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Palmerston North
 
Arohanui Hospice Part 2 - Manawatu Conversations

Arohanui Hospice Part 2 - Manawatu Conversations

 Broadcast on Manawatu People's Radio, 21st May 2024.   Part 2 of 2 It is sometimes difficult getting family together when they may be in other parts of the world. It is important to have an advanced care plan to state what you want happened if you can’t speak for yourself. Find out from the patient who is important to them. Difficult for people who have married several times. Hospice users cover different cultures and staff are aware of their different needs. A biography service records and publishes persons biography with photos which can be kept by the family. Government provides 53% of operational costs. It used to be 73%. Partnerships and work in the community is where the growth is going to be. There is an increasing number of older people. There is a shortage of medical specialists and palliative care nurses. A need to share services regionally. Hospices are independent but Hospice New Zealand provides advocacy and support. Since its inception nobody has had to pay for care. Community fundraising is very important and very successful.   Smoking. Equity and community funding.  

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Palmerston North
 
"Brigadier G.P. Cade, D.S.O., Makes Inspection" at Linton Camp

"Brigadier G.P. Cade, D.S.O., Makes Inspection" at Linton Camp

This image was taken for a story that ran in The Manawatu Evening Standard on 11 April 1961 "Brigadier G.P. Cade, D.S.O., accompanied by Lieutenant Grimsdale, Major E.C. Burgess and Major Bighouse inspecting troops at Linton Camp today. The parade was called to mark the presentation of long-service and good-conduct medals to W.O. II F.F. Dorrington, W.O. II H.A. Edwards and Staff-Sergeant G. Reid. They have completed 15 years of service."
Correction to Standard text: Major C. E. (Claude Ernest) Burgess, not E. C. Burgess.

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Linton Camp, Linton, Palmerston North
 
Night Scene in the Square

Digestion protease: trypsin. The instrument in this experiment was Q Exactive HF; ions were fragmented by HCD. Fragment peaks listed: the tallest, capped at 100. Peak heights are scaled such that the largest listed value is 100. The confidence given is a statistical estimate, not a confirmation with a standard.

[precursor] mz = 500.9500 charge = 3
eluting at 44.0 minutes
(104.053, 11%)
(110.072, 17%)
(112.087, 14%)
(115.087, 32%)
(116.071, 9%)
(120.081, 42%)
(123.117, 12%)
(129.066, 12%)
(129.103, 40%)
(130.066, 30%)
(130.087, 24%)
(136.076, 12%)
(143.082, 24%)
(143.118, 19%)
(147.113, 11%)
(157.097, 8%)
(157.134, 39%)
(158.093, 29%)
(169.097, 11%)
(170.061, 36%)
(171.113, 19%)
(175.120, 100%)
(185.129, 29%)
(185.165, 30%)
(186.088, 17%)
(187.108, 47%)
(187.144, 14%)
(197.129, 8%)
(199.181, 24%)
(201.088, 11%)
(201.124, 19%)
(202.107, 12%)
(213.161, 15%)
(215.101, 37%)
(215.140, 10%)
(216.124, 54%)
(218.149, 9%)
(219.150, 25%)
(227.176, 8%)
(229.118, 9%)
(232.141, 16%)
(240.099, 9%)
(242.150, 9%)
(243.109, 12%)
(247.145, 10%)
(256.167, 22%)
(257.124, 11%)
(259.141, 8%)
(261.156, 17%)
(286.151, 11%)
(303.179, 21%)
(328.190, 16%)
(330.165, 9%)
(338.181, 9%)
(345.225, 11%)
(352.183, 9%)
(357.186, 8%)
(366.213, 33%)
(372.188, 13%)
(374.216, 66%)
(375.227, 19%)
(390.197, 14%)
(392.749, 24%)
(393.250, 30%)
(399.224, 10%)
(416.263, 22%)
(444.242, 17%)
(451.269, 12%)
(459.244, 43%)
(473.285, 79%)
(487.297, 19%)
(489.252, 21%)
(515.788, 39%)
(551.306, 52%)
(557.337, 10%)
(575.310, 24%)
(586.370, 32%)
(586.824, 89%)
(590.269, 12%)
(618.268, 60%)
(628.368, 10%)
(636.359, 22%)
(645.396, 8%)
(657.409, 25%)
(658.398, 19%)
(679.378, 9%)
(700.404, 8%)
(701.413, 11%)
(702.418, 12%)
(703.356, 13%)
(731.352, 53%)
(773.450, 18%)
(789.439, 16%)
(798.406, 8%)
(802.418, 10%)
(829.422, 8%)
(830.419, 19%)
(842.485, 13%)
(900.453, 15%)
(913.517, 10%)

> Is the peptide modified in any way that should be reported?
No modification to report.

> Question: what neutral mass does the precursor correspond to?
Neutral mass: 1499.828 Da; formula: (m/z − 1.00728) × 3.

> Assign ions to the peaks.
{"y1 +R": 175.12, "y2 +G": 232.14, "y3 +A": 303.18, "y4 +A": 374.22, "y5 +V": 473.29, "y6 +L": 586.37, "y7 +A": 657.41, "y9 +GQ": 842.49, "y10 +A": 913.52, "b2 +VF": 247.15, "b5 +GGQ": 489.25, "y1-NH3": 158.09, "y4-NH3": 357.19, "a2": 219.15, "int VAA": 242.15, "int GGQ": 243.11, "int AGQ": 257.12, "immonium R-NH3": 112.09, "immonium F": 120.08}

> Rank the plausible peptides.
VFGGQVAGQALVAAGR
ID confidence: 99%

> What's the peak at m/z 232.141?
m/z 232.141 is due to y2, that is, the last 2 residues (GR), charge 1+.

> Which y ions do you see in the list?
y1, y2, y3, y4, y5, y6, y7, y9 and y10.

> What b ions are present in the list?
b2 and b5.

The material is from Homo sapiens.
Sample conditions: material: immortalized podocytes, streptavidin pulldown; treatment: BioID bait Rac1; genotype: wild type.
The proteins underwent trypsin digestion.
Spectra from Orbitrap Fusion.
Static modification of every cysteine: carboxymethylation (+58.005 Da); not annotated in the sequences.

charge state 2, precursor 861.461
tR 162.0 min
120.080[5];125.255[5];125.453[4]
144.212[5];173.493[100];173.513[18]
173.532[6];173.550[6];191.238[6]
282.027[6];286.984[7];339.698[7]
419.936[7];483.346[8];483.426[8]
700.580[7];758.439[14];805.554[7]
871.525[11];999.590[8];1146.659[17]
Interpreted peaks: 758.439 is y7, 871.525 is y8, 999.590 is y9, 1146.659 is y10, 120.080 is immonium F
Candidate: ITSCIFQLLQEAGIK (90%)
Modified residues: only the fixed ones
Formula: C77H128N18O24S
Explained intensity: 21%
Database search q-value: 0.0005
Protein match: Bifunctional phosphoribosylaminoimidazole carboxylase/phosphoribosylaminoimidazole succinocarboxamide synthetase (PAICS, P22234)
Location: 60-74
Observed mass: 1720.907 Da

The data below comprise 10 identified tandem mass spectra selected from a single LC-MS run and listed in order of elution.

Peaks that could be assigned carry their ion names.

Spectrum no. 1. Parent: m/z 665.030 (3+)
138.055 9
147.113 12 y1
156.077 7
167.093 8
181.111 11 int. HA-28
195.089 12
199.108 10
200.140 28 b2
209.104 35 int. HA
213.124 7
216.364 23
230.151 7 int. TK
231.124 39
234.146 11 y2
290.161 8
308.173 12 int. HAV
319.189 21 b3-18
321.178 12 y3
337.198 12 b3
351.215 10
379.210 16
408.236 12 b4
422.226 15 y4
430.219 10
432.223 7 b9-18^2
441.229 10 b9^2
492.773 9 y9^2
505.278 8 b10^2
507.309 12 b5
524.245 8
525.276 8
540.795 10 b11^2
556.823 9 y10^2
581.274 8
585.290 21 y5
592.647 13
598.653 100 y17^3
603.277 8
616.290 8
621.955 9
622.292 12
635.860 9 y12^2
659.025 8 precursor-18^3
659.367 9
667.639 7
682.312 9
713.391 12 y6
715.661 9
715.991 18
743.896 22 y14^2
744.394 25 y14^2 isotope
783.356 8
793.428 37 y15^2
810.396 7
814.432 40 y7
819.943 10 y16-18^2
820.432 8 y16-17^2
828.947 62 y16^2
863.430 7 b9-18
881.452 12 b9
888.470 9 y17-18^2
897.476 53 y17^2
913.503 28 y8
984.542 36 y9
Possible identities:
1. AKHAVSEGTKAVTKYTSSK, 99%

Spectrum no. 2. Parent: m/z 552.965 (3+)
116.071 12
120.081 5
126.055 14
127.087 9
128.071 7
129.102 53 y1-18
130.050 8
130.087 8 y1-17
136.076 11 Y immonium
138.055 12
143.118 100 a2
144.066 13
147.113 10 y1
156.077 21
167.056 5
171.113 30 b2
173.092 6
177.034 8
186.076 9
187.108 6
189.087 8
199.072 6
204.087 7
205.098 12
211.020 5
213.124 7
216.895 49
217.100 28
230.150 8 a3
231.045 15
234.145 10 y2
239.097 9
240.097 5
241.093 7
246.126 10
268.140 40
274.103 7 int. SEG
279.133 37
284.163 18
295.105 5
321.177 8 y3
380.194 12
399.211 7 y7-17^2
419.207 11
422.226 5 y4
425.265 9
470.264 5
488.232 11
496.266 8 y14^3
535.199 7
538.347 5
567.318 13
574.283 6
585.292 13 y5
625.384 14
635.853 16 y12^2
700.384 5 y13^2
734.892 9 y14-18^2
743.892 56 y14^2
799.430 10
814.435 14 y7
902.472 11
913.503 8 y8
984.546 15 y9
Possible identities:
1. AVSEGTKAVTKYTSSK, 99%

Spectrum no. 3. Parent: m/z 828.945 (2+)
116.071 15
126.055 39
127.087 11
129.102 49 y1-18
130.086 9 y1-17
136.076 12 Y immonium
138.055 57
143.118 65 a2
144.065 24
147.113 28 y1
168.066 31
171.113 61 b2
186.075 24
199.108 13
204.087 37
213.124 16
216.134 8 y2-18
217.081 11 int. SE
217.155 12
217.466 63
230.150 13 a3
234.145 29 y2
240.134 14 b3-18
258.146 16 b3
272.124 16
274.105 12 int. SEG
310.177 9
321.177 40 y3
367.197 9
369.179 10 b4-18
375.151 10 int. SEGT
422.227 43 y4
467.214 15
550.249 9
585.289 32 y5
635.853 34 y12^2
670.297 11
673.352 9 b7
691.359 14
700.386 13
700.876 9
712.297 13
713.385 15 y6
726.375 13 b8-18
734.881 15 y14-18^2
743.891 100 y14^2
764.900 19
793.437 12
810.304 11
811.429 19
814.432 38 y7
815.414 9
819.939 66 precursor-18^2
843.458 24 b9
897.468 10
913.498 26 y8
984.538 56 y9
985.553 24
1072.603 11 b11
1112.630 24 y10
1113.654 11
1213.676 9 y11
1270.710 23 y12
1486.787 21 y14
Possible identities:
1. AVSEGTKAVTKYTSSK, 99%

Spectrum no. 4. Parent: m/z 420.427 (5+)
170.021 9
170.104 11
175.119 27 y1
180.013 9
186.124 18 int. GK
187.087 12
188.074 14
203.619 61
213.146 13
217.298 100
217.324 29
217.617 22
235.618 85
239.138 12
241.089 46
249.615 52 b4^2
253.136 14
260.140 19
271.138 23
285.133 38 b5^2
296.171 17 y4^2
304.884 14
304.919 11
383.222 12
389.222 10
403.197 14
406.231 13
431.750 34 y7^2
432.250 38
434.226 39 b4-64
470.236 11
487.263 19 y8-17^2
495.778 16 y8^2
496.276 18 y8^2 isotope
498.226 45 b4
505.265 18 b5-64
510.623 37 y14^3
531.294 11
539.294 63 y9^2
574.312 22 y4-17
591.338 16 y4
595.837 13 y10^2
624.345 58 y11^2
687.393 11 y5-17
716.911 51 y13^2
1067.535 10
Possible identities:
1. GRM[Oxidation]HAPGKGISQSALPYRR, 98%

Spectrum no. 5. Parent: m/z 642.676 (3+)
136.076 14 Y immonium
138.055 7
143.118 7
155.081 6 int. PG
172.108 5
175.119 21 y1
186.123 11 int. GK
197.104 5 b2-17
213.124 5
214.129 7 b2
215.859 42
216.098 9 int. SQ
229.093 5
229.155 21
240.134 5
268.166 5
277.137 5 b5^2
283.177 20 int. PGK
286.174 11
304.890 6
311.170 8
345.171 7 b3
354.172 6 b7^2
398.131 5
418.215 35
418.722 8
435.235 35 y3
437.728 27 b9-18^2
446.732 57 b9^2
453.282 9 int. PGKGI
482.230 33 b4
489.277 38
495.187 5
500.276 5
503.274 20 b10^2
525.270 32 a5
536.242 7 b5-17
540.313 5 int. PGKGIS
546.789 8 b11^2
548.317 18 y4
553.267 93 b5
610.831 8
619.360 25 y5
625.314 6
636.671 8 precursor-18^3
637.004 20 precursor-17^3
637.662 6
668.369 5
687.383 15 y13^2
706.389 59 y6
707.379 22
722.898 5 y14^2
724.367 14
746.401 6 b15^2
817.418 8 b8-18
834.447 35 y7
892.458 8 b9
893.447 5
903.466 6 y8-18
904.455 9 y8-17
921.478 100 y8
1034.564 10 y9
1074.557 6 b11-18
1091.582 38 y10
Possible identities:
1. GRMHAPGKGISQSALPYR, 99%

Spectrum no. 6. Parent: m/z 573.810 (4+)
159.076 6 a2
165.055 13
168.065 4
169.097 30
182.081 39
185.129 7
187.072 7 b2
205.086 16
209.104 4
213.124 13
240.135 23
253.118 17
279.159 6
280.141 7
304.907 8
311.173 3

Night Scene in the Square

Decorative street lights illuminate the Square. Brian's Diner sign can be seen on the right of the photograph.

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Place
Palmerston North
 
Hokowhitu School Committee

Hokowhitu School Committee

Back row, from left: J Ross (had first general store in Hokowhitu, corner of Pahiatua St and Albert Street), J L J Heatley (General Contractor), George Lane (Palmerston North River Board employee). Front row: W Kingsbeer (nurseryman), M Voss (blacksmith and engineer), W Woodroofe (Palmerston North Bailiff), Harry Whitehead (Baker and pastry cook), J A Shailer (nurseryman).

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Palmerston North
 
"Terrazzo (N.Z.) Ltd."

"Terrazzo (N.Z.) Ltd."

This image was taken for a story that ran in The Manawatu Evening Standard on 11 July, 1959. "Space heating has been gaining wide popularity in New Zealand in recent years and Terrazzo (N.Z.) Ltd., besides stocking the recognised makes, have qualified staff to carry out all installations. These heaters are displayed on the centre stand."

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Palmerston North
 
"Latest Craze for Old and Young"

"Latest Craze for Old and Young"

[Photograph of a Jennifer Stowe (later Jennifer Robert Brookes), aged four, standing outside her parent's shop 'The Pram House', which was located next to the Manawatū Evening Standard building on Church Street.]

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Palmerston North
 
Back Issues: Society's seeds were planted 100 years ago

Back Issues: Society's seeds were planted 100 years ago

Local historians weekly "Back Issues" article in the Manawatū Standard. The Palmerston North Horticultural Society celebrates 100 years. Forming a horticultural society was discussed as early as 1881, but it was not permanently established until 1922. Throughout the years, the key aims of the Palmerston North Horticultural Society have remained the same: Horticultural education, the fostering of industry, promoting the beautification of public and private spaces and bringing together like-minded horticultural enthusiasts.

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Palmerston North
 
Regent Theatre - renovation plans
Regent Theatre - Detail of Roof PrincipalsRegent Theatre - Various Details

Regent Theatre - renovation plans

Plans for renovation work undertaken on the Regent Theatre.